I sped through it in a couple of weeks, and it's a really well-written book, explaining theories in ways and with examples that take them from the alien to the obvious, and with a slow creep of complexity that means by the end of the book you're dealing with theories that would have been pretty impenetrable in Chapter 1.

I recommend it to people of all interests, ability and scientific competence. I'm a novice, working off my GSCEs and a childhood and teen love of space and time, but came out of it feeling much more alive to how our universe works. I only wish it was longer.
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VINE VOICEon 19 September 2011
I enjoy reading popular science and totally agree with other reviewers who suggested this book was rather unbalanced in structure. The first hundred or so pages are quite clear and straightforward. Indeed the early chapters involve rather long winded explanations of very basic algebra including Pythagoras' theorem and what a square root is. I can't imagine anyone picking up such a book without this very basic knowledge. All was easy to follow until the concept of 'spacetime' was introduced with hyperbolic diagrams. From there it became a little more challenging; I could follow why a traveller on a fast moving rocket ages more than the observer at the point from which he departed, but then we are told that because either could be viewed as the party in motion because motion in relative, there is an apparent paradox and the party at the point of departure could be considered to be moving away at the same speed and hence age more slowly. OK, but the explanation as to why this is not so (something to do with rapid time dilation as the rocket turns round an accelerates homeward) was completely baffling.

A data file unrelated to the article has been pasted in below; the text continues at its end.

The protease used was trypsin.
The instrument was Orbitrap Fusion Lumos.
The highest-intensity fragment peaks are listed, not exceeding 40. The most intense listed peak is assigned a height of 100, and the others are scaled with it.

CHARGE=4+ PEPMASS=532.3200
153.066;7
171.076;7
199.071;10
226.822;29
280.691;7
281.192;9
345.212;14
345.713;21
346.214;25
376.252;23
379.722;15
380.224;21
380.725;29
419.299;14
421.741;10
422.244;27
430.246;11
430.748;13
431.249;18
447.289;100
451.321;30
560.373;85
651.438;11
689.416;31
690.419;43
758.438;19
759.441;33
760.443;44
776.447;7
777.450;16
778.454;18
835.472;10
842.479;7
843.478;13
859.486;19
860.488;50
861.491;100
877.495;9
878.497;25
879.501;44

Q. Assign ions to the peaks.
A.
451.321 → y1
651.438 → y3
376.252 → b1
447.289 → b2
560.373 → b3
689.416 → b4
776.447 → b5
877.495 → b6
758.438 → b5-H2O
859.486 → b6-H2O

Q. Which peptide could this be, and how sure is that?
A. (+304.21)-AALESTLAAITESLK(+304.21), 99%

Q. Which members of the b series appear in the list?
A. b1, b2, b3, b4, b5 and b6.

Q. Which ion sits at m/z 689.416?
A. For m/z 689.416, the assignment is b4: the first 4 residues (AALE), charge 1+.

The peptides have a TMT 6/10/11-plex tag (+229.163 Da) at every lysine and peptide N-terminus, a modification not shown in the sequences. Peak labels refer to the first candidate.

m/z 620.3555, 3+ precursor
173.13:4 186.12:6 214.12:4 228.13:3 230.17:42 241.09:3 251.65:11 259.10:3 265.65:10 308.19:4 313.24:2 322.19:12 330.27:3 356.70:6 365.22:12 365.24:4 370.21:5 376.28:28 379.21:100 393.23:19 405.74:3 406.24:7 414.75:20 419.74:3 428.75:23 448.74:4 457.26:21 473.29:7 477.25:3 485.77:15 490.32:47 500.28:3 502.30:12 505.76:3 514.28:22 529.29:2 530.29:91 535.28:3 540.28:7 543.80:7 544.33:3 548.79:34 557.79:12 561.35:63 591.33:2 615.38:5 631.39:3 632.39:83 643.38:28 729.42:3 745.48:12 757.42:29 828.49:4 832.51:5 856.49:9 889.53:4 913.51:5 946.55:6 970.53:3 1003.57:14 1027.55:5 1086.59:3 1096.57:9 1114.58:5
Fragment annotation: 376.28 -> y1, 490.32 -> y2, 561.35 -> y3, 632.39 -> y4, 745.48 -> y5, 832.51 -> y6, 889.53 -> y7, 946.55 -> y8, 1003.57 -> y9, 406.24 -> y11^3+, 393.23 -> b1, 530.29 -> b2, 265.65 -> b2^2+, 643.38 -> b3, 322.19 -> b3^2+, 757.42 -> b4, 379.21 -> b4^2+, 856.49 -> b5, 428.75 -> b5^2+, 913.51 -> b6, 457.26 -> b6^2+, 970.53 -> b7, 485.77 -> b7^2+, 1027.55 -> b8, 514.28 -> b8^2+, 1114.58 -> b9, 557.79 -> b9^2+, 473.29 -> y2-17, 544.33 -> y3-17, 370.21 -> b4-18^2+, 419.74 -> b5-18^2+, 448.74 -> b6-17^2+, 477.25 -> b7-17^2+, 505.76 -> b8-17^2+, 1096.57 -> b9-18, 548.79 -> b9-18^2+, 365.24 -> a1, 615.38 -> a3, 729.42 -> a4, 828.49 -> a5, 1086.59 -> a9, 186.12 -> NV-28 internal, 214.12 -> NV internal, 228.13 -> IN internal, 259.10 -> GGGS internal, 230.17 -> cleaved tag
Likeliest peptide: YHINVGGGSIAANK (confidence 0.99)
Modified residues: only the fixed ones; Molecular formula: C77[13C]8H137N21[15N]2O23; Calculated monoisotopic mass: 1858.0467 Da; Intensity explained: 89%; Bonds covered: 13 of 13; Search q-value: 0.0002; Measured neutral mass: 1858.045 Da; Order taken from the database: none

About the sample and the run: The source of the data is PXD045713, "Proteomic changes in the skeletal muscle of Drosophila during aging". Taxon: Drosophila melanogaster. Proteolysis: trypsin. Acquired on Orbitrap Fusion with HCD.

I understand that some might say that this is not the authors' fault but my own inability to grasp it, but the explanation of these difficult concepts was performed with much less text than we were treated to for basic algebra, and it is the job of the authors to be clear to the reader not to leave them baffled.
Similarly, the explanation of the 'standard model' seemed quite poor and confusing. We are introduced to an equation that appears quite baffling to all but those with maths or physics degrees, and it is constantly refered back to as if the reader were completely familiar with it. I am quite familiar with Feynmann diagrams, but the explanation of these was simply terrible.
Again, the final chapter seemed to me to be implying that the warping of spacetime by massive objects such as the stars and planets creates tracts along which falling motion can occur, and therefore gravity becomes something of an illusion. Surely a misunderstand on my part or a miscommunication on the part of the authors.
It almost seemed to me the authors had given up on the reader about two thirds of the way through and just wanted to finish it off.
I guess if astrophysics was easy everyone would be doing it!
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on 13 January 2010
This book will delight anyone, of any age possessing an enquiring mind and has ever wondered what theoretical physicists get up to. The authors make it clear that this book does not teach the reader mathematics. However, it may inspire some to seek out the knowledge required to appreciate the detail. It would have been a bonus if an appendix had been included providing a little more detail on, for example, transformation of equations. From cover to cover the authors communicate their enthusiasm for the subject matter with humour. They state their desire was to produce a book that allows non-scientists to understand Einstein's beautiful theories. How successful they have been will clearly depend on the individual reader. What they undoubtedly do achieve is an appreciation of the giants of science, both ancient and modern. The reader is left with a clear appreciation of the underlying foundation principle of science i.e. any theory, however well loved and respected, survives only as long as it is supported by experimental evidence. It may be that all the subject matter contained within this book will need to be significnatly revised or abandoned sometime in the future. This reader is beginning to share the excitement amongst theoretical physicists as to whether the Higgs particle will be discovered in the Large Hadron Collider in Geneva. Highly recommended.